I'm working on an audio amplifier project and I'm trying sort out the solutions to certain problems.

The problem that I most need to get solved is that I want to digitally control certain operations within the amplifier via a digitally controlled resistor and/or resistor divider.

I would need a voltage controlled resistor that is both as linear and noiseless as possible and it would need to function on voltages as high as 600v at 100ma with a resistance ranging from near nothing to multiple megaohms.

The only thing I can remotely think of is octocouplers but I know little about them other then they are inherently non-linear. I've heard that they can be linearized through certain techniques but I just don't know anything about the subject. The linearity and noise factor are paramount here, it might even be worth it to use a mechanical solution to control a trimmer. Does anyone have any ideas?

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The resistors that I need to control are circled in red. I intend for the CVS to be adjustable from 10v to near 600v and the CCS to be adjustable from 1ma to 100ma, possibly more. The intention is to be able to manually shift the load line operating point and accept a wide range of tube types reaching up to high voltage tubes such as the 300b, which I would want to be controlled digitally and with safety measures so I don't shoot 350v and 70ma into a 6SL7 or something.

  • \$\begingroup\$ If you can float the power controlling the effective resistor (as I have done with a high voltage project so that the control circuitry only ever sees 20V), then a JFET makes an excellent voltage controlled resistor, albeit with a minimum resistance of some 10s to a few hundred ohms. \$\endgroup\$ – Peter Smith Feb 8 '16 at 14:22
  • \$\begingroup\$ Yeah, a Jfet was my first thought. I have some leeway in the minimal resistance I need but from my understanding a Jfet will not be linear between 50v-600v at low resistances to multi Mohms which is what I need. \$\endgroup\$ – coinmaster Feb 8 '16 at 14:27
  • \$\begingroup\$ Do you have an architecture diagram? \$\endgroup\$ – Peter Smith Feb 8 '16 at 14:30
  • \$\begingroup\$ Effectively speaking I am just trying to control a CVS and a CCS. I could post a full schematic if you want. \$\endgroup\$ – coinmaster Feb 8 '16 at 14:33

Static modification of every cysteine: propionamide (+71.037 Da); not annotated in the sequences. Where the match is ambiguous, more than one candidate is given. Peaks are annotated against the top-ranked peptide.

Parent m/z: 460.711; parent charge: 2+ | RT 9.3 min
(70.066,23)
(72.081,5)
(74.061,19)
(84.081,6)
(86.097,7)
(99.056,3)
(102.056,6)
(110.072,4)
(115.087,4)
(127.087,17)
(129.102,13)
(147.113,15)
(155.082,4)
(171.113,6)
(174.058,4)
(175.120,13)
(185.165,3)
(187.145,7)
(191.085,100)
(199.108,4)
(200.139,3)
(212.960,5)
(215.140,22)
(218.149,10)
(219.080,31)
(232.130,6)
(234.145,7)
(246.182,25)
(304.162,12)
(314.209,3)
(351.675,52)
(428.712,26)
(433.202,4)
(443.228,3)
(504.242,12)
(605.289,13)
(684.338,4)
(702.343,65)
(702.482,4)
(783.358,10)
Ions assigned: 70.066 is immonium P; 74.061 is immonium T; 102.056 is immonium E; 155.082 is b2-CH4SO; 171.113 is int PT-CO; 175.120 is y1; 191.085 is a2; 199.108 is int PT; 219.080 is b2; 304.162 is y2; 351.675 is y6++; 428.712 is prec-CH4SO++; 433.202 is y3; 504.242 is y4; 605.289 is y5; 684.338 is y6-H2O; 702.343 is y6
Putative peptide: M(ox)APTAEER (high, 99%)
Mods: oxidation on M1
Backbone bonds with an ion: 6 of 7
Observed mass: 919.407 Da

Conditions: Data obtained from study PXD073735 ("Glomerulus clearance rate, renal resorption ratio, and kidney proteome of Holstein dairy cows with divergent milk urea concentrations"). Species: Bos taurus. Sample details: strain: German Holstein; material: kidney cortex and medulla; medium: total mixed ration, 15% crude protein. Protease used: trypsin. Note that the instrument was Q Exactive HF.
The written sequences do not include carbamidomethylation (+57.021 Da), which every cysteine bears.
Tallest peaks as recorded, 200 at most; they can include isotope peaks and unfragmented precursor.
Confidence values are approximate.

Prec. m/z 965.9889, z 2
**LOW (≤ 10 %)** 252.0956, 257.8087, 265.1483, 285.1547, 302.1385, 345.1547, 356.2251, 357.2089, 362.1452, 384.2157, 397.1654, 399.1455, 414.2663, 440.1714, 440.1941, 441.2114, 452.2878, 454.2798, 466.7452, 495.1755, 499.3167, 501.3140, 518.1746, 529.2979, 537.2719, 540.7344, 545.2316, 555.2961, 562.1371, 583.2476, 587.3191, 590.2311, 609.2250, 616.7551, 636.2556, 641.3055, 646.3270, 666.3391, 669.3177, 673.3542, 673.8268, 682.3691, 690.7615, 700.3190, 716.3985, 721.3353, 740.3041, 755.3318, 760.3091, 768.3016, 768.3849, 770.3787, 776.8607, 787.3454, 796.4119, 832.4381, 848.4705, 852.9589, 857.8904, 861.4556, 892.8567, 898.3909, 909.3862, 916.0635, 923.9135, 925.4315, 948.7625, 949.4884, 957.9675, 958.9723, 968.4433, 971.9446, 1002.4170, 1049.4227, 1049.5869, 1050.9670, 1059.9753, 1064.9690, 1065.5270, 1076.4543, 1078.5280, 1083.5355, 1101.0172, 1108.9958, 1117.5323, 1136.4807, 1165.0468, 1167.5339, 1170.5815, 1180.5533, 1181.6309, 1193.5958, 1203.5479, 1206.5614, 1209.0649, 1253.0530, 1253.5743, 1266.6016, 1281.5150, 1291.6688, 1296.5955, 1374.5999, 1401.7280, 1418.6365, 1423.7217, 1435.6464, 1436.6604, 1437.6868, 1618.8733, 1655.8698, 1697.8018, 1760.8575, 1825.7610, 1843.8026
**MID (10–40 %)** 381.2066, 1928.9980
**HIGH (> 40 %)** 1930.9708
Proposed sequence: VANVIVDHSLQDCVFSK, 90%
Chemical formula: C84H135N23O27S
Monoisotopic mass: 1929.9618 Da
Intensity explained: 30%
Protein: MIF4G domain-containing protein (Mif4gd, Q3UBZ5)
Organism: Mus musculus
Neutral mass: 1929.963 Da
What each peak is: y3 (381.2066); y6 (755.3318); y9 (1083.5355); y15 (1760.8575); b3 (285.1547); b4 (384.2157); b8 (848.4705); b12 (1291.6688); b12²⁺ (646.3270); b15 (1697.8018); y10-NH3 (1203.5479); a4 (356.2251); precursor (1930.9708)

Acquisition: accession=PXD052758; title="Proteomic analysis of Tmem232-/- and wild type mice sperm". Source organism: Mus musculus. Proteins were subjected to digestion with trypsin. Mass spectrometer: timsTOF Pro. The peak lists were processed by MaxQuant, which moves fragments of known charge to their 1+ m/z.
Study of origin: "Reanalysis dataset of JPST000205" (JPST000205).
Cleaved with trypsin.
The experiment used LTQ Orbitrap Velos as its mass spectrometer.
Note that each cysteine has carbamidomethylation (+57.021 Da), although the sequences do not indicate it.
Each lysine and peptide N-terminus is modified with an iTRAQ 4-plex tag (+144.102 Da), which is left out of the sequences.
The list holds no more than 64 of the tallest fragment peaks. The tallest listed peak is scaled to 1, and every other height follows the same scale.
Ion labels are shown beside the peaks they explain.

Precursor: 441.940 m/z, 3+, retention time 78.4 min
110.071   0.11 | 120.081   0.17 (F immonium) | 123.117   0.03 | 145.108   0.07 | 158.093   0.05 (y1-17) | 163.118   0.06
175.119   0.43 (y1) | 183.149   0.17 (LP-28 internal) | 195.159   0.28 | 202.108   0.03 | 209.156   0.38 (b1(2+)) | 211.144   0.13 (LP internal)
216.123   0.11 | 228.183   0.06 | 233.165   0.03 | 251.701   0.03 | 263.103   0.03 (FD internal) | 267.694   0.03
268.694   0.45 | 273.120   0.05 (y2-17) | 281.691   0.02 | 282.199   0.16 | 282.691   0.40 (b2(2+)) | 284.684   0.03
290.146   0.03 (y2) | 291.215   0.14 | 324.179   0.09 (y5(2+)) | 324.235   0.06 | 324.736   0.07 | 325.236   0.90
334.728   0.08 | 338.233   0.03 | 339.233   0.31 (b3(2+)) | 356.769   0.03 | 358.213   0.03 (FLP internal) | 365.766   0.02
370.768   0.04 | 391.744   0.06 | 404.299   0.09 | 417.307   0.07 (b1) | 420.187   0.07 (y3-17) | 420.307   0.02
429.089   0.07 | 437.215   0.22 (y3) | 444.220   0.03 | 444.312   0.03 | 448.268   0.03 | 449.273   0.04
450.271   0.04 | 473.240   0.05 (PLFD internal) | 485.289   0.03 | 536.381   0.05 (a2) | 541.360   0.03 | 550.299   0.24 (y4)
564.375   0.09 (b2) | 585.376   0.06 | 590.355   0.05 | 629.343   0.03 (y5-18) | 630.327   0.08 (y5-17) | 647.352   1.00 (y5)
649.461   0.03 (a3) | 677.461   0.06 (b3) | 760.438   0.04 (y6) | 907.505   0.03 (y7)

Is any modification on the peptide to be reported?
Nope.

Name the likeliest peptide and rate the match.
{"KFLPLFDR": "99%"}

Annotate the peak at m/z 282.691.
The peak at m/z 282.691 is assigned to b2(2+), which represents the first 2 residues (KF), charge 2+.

• \$\begingroup\$ Ehmmm, why are you running an audio amp at 600 V above ground? \$\endgroup\$ – Transistor Feb 8 '16 at 14:41

In other tube amplifier designs the standard approach is to use one or more vactrols along with an ordinary digital to analog converter.

These devices are a led coupled with one or two light dependent resistors.


Pro: No problems with high voltage, low distortion.

Con: It can take a moment to go from low to high resistance. Light dependent resistors are very slow.

  • \$\begingroup\$ I thought they are very nonlinear, especially from one unit to another? Look at the effort this dude put into LDR linearization tortugaaudio.com/evolution-of-ldr-volume-control \$\endgroup\$ – coinmaster Feb 8 '16 at 15:54
  • \$\begingroup\$ @coinmaster yes, the LED current to resistance ratio needs calibration. The R = V/I relationship aka the linearity of the resistor at a constant LED current is pretty good though. \$\endgroup\$ – Nils Pipenbrinck Feb 8 '16 at 16:01
  • \$\begingroup\$ I'm assuming I'd need a similar solution to the one the guy in the link is using? \$\endgroup\$ – coinmaster Feb 8 '16 at 16:11
  • \$\begingroup\$ LDRs are tempting. I've read that they are better for audio than normal resistors when calibrated properly. I wouldn't know where to start with the calibration though unless I reverse engineered that tortuga guys mechanism. The mechanically controlled trimmer is still on the table as well. It seems like it could be the simplest solution. \$\endgroup\$ – coinmaster Feb 8 '16 at 16:50
  • \$\begingroup\$ @coinmaster do you need this for few devices only or do you want to go into production? \$\endgroup\$ – Nils Pipenbrinck Feb 8 '16 at 17:20

You should probably use a power transistor which you modify the voltage at the gate to drain the specified current. You will surely need a negative feedback since the VGS is variable through different transistors and a current sense amplifier to modify the feedback loop. Very difficult circuit since you need high voltage (600V) !!!

  • \$\begingroup\$ I know, the 600v is a real problem. I'm wondering if a mechanical control would be easier, I'm trying to think of the pitfalls of such a thing. It's only for manual adjustment of operating parameters so I don't need it to be incredibly fast. \$\endgroup\$ – coinmaster Feb 8 '16 at 14:28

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